The best answer will be one that can effectively mitigate false reward based technology addiction while creating the least negative behavioral changes in regards to real world motivation systems.

  • $\begingroup$ Does it have to be genetic therapy? Genes related to addictions are the very same genes that are associated with the emotional sphere and various cognitive processes. Modification of those genes is very likely to result in other behavioural changes. $\endgroup$ – Otkin Sep 16 at 17:16
  • $\begingroup$ It would be tough. You see, many real life domains like education and career development include "points" and "badges" to reward performance. $\endgroup$ – Alexander Sep 16 at 17:21
  • $\begingroup$ @Otkin Yes, and that is why I am looking for "least negative behavioral changes", not no behavior changes at all. $\endgroup$ – Nosajimiki Sep 16 at 17:34
  • $\begingroup$ @Alexander Yes, I expect my society will need some of that restructured to appeal to different reward systems. So a person may no longer be motivated by getting an "A" on a test, but if their allowance or some other tangible reward is tied to their grade, then ideally it should still motivate them. $\endgroup$ – Nosajimiki Sep 16 at 17:38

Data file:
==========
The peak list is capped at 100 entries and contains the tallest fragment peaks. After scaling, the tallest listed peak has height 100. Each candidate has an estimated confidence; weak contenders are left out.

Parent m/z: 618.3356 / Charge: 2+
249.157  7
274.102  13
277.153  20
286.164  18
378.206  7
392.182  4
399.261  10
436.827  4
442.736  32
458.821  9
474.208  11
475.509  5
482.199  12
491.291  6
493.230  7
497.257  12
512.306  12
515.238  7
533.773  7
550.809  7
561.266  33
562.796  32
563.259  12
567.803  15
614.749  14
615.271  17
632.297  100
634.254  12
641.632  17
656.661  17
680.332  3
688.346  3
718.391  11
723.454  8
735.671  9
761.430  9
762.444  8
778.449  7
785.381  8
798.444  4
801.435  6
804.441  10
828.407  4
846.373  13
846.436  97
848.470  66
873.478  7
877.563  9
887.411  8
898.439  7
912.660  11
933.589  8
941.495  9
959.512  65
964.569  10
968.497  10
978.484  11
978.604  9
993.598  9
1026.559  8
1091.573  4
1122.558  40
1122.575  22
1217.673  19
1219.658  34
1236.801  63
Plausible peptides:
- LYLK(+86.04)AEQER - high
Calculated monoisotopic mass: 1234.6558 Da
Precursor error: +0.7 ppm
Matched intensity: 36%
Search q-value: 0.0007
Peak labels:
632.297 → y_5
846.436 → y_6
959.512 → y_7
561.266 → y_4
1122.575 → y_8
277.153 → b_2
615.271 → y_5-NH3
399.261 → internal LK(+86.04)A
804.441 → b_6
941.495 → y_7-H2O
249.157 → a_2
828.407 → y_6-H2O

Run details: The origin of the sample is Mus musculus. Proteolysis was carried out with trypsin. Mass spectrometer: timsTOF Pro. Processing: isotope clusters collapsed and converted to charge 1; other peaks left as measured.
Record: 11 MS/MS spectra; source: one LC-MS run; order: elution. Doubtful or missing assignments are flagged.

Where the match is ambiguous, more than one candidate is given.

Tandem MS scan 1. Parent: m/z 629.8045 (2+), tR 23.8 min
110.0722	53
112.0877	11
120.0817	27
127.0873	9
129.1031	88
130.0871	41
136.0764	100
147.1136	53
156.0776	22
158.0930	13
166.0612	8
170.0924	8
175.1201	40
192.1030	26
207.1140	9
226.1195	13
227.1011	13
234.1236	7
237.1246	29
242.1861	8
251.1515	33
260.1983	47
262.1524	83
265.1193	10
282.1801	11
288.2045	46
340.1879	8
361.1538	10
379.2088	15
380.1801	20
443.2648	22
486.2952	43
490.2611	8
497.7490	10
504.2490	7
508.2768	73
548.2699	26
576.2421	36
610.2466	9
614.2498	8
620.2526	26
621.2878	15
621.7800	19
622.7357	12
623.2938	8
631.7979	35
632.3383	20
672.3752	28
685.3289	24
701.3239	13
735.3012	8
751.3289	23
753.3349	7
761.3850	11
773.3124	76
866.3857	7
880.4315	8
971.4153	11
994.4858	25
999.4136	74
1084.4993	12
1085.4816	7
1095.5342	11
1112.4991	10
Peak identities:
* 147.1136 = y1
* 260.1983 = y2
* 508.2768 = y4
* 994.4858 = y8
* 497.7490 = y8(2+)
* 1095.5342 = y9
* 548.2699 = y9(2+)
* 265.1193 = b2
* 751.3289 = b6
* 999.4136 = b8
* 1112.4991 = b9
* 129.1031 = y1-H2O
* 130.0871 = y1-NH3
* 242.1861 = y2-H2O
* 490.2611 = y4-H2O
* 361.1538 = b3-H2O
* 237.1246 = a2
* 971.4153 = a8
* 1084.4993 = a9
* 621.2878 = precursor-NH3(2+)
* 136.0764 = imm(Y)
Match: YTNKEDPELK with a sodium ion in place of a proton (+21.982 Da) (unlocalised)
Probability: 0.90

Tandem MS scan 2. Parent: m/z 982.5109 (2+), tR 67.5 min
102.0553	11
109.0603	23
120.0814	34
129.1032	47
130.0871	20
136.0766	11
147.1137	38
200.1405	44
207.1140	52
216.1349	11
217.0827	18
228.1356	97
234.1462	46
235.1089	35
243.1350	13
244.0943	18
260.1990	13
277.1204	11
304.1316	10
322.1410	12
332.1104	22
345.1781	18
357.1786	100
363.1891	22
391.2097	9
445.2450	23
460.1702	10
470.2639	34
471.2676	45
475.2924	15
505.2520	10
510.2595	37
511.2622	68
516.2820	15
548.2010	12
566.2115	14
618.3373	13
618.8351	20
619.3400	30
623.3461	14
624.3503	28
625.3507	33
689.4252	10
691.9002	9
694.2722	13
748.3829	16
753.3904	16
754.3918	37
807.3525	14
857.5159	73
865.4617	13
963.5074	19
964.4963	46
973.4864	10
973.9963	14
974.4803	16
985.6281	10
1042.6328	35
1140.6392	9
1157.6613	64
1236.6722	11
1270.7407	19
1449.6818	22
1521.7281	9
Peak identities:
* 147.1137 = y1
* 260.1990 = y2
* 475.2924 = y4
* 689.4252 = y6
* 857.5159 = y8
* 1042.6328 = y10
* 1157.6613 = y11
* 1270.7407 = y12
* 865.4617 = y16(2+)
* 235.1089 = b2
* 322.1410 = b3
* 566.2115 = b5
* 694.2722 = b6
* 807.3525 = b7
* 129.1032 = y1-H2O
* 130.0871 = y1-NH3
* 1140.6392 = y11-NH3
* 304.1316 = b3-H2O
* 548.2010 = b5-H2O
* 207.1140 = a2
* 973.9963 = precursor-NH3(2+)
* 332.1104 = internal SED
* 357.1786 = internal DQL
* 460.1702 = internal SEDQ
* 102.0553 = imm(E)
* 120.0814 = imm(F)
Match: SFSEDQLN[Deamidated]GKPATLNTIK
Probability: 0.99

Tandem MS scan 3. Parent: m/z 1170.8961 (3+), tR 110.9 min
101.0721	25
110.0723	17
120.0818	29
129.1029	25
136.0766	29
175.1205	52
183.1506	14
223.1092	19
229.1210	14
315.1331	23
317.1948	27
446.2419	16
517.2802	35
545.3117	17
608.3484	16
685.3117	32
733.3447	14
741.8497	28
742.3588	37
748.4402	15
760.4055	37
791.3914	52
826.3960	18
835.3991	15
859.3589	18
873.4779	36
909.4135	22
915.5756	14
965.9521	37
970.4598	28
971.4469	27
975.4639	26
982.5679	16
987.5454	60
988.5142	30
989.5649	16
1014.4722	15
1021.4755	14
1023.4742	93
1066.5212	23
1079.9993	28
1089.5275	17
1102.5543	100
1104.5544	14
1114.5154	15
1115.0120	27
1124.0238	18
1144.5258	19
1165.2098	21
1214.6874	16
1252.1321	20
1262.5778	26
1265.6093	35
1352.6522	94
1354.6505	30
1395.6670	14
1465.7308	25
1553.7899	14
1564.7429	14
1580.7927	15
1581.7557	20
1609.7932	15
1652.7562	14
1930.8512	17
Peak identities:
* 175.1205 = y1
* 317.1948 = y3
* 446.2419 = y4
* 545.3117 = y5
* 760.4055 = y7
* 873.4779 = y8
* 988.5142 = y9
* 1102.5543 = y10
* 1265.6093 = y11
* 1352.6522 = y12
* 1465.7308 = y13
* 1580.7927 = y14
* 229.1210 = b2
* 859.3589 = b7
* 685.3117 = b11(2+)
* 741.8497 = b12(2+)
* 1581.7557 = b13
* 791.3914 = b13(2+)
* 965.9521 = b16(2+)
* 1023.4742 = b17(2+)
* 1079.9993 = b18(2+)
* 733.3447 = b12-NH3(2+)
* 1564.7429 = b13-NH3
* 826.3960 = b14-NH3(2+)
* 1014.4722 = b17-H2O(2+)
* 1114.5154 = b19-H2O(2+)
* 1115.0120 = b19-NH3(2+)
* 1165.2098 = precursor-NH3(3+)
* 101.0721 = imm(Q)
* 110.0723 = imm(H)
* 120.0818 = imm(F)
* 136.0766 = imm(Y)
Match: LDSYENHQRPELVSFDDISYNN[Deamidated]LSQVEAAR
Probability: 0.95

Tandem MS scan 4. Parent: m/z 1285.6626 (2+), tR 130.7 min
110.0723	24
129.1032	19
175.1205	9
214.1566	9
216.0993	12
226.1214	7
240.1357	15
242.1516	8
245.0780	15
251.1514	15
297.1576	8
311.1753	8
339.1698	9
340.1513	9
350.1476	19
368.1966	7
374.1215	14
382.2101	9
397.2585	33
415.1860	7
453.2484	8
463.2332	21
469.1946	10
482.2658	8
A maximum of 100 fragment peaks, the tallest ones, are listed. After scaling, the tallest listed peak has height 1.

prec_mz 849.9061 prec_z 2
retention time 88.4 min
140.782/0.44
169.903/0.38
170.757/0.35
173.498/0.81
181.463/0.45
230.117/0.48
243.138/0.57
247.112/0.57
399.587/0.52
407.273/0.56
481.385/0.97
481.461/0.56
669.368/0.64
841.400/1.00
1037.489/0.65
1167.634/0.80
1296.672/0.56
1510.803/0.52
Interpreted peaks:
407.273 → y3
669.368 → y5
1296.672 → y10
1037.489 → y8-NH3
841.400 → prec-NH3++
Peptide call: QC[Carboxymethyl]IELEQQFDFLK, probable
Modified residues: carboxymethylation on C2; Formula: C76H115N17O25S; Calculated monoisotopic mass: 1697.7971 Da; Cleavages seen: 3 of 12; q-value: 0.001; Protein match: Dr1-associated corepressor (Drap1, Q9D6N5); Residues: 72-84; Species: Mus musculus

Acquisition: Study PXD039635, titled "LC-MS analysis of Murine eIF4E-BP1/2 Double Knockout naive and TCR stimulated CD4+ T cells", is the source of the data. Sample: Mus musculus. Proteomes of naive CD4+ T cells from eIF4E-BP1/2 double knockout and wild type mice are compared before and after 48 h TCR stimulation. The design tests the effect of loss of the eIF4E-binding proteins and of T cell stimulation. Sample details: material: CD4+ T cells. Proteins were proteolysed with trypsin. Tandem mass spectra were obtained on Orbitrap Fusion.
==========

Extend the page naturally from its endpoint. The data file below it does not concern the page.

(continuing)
• $\begingroup$ @Nosajimiki If we go that route, we have to reduce people's ability to understand symbolism and do abstract thinking. For a modern person, \$1 in a bank account (symbol) is almost as valuable as \$1 banknote (another symbol) and \$1 silver coin (has intrinsic value). If we reduce reliance on symbols, people would distrust banks and paper money and start hoarding coins. $\endgroup$ – Alexander Sep 16 at 18:04